• In Puglia: Trani
  • In Basilicata: Matera

See the mezzogiorno (southern Italy) in all its glory . . .

We’ll spend three nights in Sulmona for a true taste of Cucina Abruzzese, while we eat and drink from the local bounty, explore medieval hill towns and climb up to the highest point in the Apennine.

Then we’ll drive down the Adriatic coast for a two-img_4658night visit to Trani, the beautiful and historic fishing port that’s often called the “Pearl of Puglia.”

IMG_4830Finally, we’ll venture inland to the incredible “cave” city of Matera and spend three nights in this unique troglodyte city and see first-hand how artists and entrepreneurs are transforming it.

All breakfasts, guided tours, ground transportation and most meals included for $2750. Airfare extra.

This trip has limited space, so please send a $500 non-refundable deposit by January 1, 2017 to reserve. Contact me at for details.

Watch as the itinerary comes together.

Discover Italy with Lonely Planet’s New Guide

Thursday, August 18, 2016 | Category: Travel Tips, Travel Writing


If you don’t know where you’re going, any road will take you there — George Harrison


There are a lot of guide books out there, but I have always liked what Lonely Planet guides have to offer. The company was launched 40+ years ago by two crazy kids who got married and, for their honeymoon, decided to cross Europe and Asia and end up in Australia. On a very slim shoestring. And then they wrote about it. Today, the company has been bought and sold twice, but still manages to maintain its edge of writing about — and encouraging travel to — some off-beat locations and authentic experiences. And those two crazy kids — Tony and Maureen Wheeler — are still very much involved.

I have just been given the fourth edition of Lonely Planet’s Discover Italy (Top Sights, Authentic Experiences) guide, and I thought I’d say a few words about it. A quick perusal of the Lonely Planet website, and you’ll see the empire that this company has become. They have all kinds of travel guides for all kinds of travelers, plus so much more: links to special tour experiences, travel insurance options, digital chapters, apps, e-books and so on.IMG_5291

But when somebody gives me a book about Italy, I dive right in. Discover Italy is a well-organized, beautiful pictorial guide for someone who knows what they want to see in Italy. It covers in text, maps, and photos what it calls “Italy’s Top 12” areas: Rome, Florence, Tuscany, Cinque Terre, Assisi, Venice, Milan, the Lake District, Naples, Pompeii, Amalfi Coast, and Sicily.  Even better, it provides some actual itineraries for travelers to take, either by public transportation or by driving themselves. The “If You Like” and “Month by Month” pages help travelers pin down things they shouldn’t miss and when they should book their travel.

And here’s where some of the off-the-beaten track stuff comes in. Everybody knows about Carnevale in Venice in February, but did you know that in January, you can see the Regatta of the Befana (witches) – the gondoliers in drag? (See why here . . .) Or that in April the city of Milan hosts the world’s most prestigious furniture fair? How about Tuscany’s Chianti Classico Expo in September? Well, now you know.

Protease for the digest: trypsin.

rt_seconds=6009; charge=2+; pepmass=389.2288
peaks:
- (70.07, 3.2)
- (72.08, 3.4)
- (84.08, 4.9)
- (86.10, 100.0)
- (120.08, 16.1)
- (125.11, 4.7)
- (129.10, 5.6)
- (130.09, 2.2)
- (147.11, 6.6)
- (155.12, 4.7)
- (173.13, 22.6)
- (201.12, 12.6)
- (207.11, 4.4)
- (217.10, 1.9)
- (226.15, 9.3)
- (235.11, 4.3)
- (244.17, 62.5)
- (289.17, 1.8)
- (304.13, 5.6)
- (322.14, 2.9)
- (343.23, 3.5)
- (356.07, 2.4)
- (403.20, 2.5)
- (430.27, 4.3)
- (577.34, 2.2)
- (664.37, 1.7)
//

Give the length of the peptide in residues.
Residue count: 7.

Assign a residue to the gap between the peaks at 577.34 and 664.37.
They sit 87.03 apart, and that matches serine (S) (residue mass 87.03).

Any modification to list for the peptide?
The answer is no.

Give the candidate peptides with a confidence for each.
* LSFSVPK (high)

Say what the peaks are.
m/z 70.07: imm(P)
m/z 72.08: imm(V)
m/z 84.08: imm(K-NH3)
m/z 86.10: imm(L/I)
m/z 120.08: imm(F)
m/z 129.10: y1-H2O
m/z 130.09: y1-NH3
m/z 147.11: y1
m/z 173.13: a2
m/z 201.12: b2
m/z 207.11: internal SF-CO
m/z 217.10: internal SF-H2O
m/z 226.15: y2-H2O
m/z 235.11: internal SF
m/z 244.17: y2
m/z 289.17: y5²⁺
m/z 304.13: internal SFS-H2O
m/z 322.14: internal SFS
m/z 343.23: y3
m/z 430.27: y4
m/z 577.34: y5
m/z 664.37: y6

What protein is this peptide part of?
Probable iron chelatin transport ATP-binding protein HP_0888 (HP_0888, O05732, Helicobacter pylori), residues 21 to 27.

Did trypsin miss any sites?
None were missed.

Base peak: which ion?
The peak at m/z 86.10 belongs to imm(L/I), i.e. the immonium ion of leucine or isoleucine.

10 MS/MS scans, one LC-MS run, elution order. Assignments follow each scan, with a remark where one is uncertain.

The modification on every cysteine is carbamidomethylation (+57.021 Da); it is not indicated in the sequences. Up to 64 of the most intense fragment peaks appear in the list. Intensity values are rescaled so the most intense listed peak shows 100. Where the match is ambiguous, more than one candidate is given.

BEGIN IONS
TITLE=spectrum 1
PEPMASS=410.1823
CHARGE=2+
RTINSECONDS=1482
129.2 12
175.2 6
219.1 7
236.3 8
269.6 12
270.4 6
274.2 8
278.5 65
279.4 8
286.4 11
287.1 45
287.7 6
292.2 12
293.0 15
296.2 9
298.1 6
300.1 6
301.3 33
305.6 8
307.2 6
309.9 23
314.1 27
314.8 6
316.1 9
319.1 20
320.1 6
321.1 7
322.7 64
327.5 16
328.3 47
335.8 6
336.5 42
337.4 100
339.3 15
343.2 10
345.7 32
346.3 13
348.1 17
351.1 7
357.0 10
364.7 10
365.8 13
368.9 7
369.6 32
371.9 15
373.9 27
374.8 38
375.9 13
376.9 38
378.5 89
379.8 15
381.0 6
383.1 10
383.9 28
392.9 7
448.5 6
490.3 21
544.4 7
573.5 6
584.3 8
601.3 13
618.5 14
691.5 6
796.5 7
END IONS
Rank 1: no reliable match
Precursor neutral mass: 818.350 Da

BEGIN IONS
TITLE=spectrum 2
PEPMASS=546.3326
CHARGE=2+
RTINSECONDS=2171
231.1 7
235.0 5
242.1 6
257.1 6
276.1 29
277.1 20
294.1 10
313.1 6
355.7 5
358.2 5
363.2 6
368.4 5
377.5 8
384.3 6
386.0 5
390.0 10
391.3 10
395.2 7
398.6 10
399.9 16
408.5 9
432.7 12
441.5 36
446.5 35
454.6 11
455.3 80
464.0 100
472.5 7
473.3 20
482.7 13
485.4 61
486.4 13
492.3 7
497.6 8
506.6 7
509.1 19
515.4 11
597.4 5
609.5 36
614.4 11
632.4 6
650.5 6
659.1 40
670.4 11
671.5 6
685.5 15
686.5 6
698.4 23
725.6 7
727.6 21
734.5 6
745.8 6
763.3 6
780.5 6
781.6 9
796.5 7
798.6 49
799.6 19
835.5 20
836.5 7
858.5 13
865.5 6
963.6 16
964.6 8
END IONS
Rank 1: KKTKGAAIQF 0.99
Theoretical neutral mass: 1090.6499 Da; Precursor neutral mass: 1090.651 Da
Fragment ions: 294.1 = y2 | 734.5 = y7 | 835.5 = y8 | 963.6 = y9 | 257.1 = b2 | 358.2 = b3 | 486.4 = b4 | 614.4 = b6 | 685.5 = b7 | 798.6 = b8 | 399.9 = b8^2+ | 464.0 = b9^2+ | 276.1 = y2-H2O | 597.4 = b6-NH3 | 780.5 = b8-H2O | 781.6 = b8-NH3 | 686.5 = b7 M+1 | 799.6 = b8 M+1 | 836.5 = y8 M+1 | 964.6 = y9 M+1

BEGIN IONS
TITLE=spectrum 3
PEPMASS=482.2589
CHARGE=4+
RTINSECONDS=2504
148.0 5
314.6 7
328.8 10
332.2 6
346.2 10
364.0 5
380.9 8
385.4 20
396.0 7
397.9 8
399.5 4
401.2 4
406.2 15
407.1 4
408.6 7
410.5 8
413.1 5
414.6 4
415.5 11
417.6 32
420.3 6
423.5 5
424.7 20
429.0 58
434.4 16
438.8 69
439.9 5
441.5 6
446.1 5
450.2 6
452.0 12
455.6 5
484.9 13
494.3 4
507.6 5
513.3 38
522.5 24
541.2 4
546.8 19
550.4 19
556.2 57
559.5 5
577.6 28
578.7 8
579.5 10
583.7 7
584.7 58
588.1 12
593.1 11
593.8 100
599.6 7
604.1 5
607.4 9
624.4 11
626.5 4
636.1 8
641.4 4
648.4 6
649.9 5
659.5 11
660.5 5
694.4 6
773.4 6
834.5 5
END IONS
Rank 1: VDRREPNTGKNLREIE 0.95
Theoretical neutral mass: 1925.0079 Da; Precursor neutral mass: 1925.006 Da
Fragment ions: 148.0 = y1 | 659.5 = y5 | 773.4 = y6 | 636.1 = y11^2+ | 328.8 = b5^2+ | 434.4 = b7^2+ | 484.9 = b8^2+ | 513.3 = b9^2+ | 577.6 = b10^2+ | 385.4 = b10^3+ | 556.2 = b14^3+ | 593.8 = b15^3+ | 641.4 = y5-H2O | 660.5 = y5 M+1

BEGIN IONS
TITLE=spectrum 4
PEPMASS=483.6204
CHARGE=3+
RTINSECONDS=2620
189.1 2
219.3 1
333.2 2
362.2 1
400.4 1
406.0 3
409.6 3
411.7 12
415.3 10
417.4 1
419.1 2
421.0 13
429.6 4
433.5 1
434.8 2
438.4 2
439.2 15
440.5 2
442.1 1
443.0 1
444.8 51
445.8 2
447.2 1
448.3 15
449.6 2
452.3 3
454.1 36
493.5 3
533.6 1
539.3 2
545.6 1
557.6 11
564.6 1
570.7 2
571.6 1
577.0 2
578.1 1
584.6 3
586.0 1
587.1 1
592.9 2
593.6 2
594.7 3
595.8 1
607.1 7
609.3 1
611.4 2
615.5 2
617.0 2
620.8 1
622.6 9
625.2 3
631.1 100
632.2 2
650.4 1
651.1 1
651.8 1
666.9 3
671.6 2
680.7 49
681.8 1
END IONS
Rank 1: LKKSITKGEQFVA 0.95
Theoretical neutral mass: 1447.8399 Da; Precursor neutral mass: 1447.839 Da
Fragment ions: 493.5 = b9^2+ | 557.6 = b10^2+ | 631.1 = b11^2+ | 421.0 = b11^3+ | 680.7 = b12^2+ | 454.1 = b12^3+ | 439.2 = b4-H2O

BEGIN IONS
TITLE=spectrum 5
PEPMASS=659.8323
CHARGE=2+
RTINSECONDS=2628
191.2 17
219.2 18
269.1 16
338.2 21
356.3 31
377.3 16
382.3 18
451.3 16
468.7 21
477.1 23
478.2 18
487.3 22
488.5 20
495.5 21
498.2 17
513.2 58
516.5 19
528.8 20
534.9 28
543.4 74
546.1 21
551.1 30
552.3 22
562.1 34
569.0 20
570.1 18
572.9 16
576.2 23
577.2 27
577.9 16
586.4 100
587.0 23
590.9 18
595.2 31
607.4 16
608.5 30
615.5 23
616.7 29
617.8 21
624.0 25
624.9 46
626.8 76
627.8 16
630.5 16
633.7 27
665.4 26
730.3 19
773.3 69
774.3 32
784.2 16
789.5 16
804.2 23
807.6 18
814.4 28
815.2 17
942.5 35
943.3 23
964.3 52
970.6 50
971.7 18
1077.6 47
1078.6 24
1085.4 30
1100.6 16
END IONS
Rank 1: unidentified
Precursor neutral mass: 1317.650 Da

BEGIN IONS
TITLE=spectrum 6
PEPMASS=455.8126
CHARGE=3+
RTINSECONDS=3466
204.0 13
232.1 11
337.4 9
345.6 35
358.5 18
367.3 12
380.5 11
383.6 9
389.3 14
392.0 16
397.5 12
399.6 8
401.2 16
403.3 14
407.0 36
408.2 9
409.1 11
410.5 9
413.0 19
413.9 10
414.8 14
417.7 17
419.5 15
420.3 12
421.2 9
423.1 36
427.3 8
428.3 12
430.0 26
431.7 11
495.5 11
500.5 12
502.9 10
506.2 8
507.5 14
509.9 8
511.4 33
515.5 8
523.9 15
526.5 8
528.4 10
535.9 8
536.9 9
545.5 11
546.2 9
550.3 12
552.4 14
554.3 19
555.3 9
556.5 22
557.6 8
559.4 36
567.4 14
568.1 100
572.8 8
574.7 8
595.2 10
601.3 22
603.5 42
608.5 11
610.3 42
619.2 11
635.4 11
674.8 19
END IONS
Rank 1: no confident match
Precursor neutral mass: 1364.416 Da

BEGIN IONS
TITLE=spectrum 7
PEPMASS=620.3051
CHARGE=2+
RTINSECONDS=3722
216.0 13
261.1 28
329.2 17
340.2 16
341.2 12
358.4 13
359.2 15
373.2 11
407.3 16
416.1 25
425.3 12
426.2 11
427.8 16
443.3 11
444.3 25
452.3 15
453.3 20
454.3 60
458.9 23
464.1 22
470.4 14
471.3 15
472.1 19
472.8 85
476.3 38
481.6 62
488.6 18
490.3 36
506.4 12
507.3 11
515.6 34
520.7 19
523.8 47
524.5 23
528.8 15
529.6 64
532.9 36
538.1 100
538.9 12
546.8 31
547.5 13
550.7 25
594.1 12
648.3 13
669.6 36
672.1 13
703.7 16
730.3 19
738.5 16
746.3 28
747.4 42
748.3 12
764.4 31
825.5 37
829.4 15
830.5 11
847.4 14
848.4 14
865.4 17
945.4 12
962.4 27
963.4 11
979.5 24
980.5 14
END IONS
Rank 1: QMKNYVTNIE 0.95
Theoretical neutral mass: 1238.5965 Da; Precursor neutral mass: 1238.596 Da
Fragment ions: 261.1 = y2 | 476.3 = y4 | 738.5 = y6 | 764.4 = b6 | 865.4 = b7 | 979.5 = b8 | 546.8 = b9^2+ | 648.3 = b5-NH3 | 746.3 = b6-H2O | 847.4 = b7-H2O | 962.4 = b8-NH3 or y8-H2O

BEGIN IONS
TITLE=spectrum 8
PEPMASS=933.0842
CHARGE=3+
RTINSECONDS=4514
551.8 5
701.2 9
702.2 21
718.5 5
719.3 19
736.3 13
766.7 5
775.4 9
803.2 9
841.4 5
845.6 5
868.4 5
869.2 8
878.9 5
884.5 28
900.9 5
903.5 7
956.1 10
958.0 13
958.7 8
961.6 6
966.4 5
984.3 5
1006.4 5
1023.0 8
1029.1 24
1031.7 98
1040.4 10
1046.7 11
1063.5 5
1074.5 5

IMG_5292And if you need to get inspired to go to Italy, Lonely Planet offers that too, with a page of books, movies and music to get you in the mood. As if . . .

This is a book that will help you tailor your travel according to your interests and needs. Of course there’s a section on travel with the family, and lots of insider tips about how to save money and time and how to get around like a local. It provides all the usual essential information (hours, fees, websites, transportation tips) as well as reviews for eating, sight-seeing and shopping on a few different budget levels. And on almost every page, you’ll find a “Top Tip,” “Did You Know?,” or “Don’t Miss” suggestion to make your experience even richer.

I particularly like the “In Focus” section which takes on topics like “Italy Today,” “The Italian Table” and “Lifestyle” as well as providing a good overview of Italian history. There’s also an invaluable “Survival Guide” and a great pull-out map of Rome (in the printed guide).

So, as I always say, go to Italy. Figure out what you want to see and get this guide to help plan a magnificent trip.

IMG_5293My only negative about this edition of Discover Italy? It completely left out my beloved mezzogiorno – Southern Italy. Especially Abruzzo and Puglia, which are very hot tourist destinations right now. Maybe that will change in the next edition — or maybe Lonely Planet will update its guide to the southern regions by including Abruzzo. I’ll be watching!


Buon viaggio!

Tags: , , , , , , , , , , , , , , ,

Aged to Perfection: The Wines of Antica Casa Vitivinicola Italo Pietrantonj

Friday, July 29, 2016 | Category: Travel Stories, Travel Tips, Travel Writing



I like on the table,/when we’re speaking,

the light of a bottle/of intelligent wine. — Pablo Neruda


If you’ve been to our house in the last three years, chances are you’ve had a glass of wine or two from the Abruzzese winery called Pietrantonj. Because three years ago is when we discovered we were madly in love with the region, bought an apartment there (in Sulmona) with our friends Lou and Vicky, and dove head-first into all things regional. One of our first discoveries was the wine.